Sydney’s dad is a shy, slender man with glasses like Jeffrey Dahmer. He makes pork dumplings and picks okra from their garden and asks me to try everything he cooks. Except he doesn’t ask, he doesn’t say anything really. He just hands me tasting spoons full of green onion-laden marinades and I slurp enthusiastically, making a face like, “wow so good.” He bikes each morning with his two chocolate labs held taut on brown leather leashes. On weekends he heaves a kayak onto the roof of his Subaru and goes to the river.

          The two met on the rowing team at Boston College. Sydney spent the first eight summers of her life with them on a sailboat, sailing in Greece, Africa, Puerto Rico. She says she doesn’t remember any of it. The idea of finding my bearings as a child on a dingy boat, evading pirates off the coast of Guinea, and inhaling sea spray is cruel and unusual punishment. My family believes that the grocery store parking lot is nature enough. People like Sydney’s parents feel closer to God when they’re in nature. I feel closer to calling an Uber. I feel closer to my Netflix account, my cushy bed, and humidity-controlled air conditioning.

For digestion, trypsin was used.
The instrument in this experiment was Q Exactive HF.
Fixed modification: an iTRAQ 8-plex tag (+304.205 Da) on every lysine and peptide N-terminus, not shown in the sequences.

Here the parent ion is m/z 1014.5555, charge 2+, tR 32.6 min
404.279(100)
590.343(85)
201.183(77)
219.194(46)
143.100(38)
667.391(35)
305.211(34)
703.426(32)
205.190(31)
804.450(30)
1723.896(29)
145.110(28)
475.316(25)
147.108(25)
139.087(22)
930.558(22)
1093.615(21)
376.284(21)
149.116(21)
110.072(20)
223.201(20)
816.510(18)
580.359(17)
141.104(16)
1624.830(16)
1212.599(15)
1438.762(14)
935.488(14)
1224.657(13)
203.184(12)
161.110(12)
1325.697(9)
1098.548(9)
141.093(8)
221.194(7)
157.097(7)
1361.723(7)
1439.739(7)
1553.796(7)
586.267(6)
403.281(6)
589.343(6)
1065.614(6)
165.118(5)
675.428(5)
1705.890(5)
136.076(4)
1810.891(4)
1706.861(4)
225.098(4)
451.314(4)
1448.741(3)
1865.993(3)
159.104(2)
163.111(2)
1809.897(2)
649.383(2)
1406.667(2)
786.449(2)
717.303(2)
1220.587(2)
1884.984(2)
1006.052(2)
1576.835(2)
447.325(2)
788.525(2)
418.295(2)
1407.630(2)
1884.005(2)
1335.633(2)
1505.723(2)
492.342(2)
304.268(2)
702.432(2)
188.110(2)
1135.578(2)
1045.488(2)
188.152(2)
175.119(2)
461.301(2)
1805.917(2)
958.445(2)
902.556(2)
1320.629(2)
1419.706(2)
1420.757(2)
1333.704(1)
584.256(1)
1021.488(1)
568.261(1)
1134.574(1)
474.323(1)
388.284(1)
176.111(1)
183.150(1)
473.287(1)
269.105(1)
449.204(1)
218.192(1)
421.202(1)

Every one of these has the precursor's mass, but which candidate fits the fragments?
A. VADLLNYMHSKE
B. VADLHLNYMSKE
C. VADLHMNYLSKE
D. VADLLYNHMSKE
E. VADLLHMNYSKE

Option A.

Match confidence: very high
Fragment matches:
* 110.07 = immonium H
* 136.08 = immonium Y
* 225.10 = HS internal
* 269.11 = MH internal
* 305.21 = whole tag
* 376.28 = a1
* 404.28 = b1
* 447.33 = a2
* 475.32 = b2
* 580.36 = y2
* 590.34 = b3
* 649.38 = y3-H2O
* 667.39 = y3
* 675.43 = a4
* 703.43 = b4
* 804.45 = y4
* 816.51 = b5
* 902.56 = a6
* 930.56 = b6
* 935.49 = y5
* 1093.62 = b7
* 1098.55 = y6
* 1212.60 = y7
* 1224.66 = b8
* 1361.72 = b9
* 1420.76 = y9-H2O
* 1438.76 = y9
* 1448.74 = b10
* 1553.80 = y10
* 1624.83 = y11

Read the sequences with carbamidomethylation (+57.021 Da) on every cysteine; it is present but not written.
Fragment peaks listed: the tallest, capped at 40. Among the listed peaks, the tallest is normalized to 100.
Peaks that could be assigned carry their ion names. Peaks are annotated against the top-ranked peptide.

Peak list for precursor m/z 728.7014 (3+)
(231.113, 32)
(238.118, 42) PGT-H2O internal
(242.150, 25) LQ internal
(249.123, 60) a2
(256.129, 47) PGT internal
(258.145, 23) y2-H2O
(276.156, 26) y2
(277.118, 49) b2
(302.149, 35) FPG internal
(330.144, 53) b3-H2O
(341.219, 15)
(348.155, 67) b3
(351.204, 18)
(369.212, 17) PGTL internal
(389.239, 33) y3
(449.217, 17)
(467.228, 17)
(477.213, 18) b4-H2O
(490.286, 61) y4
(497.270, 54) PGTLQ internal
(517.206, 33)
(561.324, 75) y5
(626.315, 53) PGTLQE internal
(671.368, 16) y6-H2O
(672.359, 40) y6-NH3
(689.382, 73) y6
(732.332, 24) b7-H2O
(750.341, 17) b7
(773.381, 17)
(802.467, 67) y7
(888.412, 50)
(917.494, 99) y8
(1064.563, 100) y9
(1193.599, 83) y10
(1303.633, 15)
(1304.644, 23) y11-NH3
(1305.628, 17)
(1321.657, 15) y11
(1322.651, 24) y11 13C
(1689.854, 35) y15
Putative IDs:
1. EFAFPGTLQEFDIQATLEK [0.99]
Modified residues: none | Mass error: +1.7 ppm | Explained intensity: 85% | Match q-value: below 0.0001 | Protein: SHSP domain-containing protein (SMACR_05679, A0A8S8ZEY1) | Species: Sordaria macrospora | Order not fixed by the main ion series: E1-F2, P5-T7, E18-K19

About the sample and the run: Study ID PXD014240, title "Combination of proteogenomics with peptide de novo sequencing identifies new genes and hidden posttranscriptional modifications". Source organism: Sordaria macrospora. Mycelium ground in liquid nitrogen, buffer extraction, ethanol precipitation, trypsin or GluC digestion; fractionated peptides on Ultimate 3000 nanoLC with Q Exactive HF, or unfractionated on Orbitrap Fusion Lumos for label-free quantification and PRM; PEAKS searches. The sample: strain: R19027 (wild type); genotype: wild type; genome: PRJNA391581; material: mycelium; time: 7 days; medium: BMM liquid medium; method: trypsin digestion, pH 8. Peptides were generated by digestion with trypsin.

So imagine my horror when Sydney’s mother stands in the doorway on Thanksgiving morning and suggests we take a four-mile trek into the woods to see some “miraculous” rock formation called The Twin Arches. Of course, the Altoids tin is almost empty now. I’d fished it out from under Sydney’s bed and indulged as she slept. 

          Through the bedroom window, the sky is swollen and grey. Maybe it will snow.

          “Girls, I think seeing the Arches will be a transformative experience, truly. It will be the perfect Thanksgiving.” 

          My stomach turns. I’ve seen many rocks before. Probably every kind of rock and none of them stirred an emotional response. I just want to get high and watch The Great British Baking Show. But we do what normal people who are not grey in the face do. We struggle with our parkas and join her parents for the hike. 

          Ann slices dried salami, oranges, and stilton cheese for the trip. Sydney’s father drives us to the trailhead in his Subaru. Sydney and I sit in the back, holding hands, exchanging pained looks. We are playing that game again.